The verses most commonly used in elegies are called elegiac stanzas, though they’re also referred to as heroic quatrains.

A heroic quatrain consists of four lines written in iambic pentameter, with an ABAB rhyme scheme.

This stanza structure is incredibly common in English poetry, and so you may recognize it if you’re at all familiar with poetry of the last several centuries, particularly if you’re a fan of Shakespearean sonnets.

The poet is free to disregard this tradition entirely though, and uniformity is becoming less and less common amongst not just elegies, but among forms in general.

As for what exactly separates a monody from an elegy, the difference is in the name.

“Mono” meaning “one” gives us the only hint we need.

Whereas Greek elegies were traditionally sung by a chorus, a monody is intended for a single singer (or speaker, in modern practice).

As such, monodies have a tendency to be more personal and may even go into specific detail about the speaker’s memories of the deceased.

It’s important to note that tone and mood are essential to what makes a monody a monody.

While the poem may celebrate personal memories to some extent, the intended effect is for the poem to express the speaker’s sorrow and the gravity of loss.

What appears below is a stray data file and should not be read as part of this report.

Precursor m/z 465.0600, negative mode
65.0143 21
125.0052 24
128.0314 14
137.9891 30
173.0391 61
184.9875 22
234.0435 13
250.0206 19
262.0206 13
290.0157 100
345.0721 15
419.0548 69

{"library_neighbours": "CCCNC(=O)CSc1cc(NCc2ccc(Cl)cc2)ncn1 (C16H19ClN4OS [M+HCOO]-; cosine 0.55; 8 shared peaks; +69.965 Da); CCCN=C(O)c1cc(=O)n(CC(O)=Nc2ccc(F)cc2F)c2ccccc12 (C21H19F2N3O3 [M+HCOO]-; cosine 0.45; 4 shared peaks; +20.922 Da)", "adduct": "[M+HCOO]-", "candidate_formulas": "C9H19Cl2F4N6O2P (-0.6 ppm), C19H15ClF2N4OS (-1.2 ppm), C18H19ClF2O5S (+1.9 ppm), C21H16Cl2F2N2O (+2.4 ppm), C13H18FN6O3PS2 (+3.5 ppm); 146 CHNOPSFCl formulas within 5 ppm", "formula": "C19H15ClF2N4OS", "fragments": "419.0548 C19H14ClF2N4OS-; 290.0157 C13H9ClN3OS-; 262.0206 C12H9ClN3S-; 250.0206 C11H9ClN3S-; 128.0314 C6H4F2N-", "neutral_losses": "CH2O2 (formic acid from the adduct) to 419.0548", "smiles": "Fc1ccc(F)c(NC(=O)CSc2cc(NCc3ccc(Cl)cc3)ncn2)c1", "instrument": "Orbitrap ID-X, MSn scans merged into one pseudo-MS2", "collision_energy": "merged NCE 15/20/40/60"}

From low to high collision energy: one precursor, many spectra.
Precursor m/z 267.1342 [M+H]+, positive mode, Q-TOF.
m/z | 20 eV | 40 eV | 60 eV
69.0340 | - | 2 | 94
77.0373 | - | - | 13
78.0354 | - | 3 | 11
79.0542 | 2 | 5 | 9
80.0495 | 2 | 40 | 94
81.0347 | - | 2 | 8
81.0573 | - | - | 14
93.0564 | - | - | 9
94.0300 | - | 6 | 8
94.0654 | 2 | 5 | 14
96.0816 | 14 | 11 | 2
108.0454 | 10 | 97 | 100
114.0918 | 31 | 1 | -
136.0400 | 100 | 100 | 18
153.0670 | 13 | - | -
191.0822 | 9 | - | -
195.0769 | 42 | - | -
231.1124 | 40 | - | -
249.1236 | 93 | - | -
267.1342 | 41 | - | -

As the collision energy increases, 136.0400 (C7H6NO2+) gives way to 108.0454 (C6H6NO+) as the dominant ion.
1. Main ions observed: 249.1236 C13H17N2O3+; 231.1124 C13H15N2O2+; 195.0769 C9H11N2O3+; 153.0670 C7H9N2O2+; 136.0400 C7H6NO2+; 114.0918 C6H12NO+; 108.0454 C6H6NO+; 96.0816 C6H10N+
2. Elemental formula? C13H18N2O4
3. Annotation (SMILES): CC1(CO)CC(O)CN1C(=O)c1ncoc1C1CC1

Naturally this definition is subject to change over time, as words tend to do, but this is the most accurate description of the intent for now.

Example of Monody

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Beside the waves, I heard your voice
singing where you always stood.
Had I the privilege or the choice,
I’d have kept you longer if I could.

I know when the reaper took you
he held no malice for love or me,
but I’d have gladly followed, too,
had he only looked back to see.

Yet he did not linger long enough
for me to even know he’d been there.
You were not gone; it was not rough,
‘til I reached out and held only air.

The hand that still belongs in yours
is trapped in time until I pass,
yet thunder cracks and rain pours,
mocking my tears through the glass.

I pray only that you wait for me
if I may be so greedy and bold,
for I’ll never again feel alive and free,
knowing the pain of a hand gone cold.

The above poem borrows the ABAB rhyme scheme seen in elegiac verse, but I opted not to stick to meter since this one is intended to be personal rather than formal.

As with all poetry, imagery is the essence of the poem itself.

While there is plenty of room in a poem to explicitly state that the speaker is sad, regretful, or so on, there’s much more meaning in finding visual ways to express those feelings.

Note, for example, that the poem begins and ends on images.

At the top, an image of waves and a familiar voice.

At the end, the phrase “hand gone cold” captures the finality of death.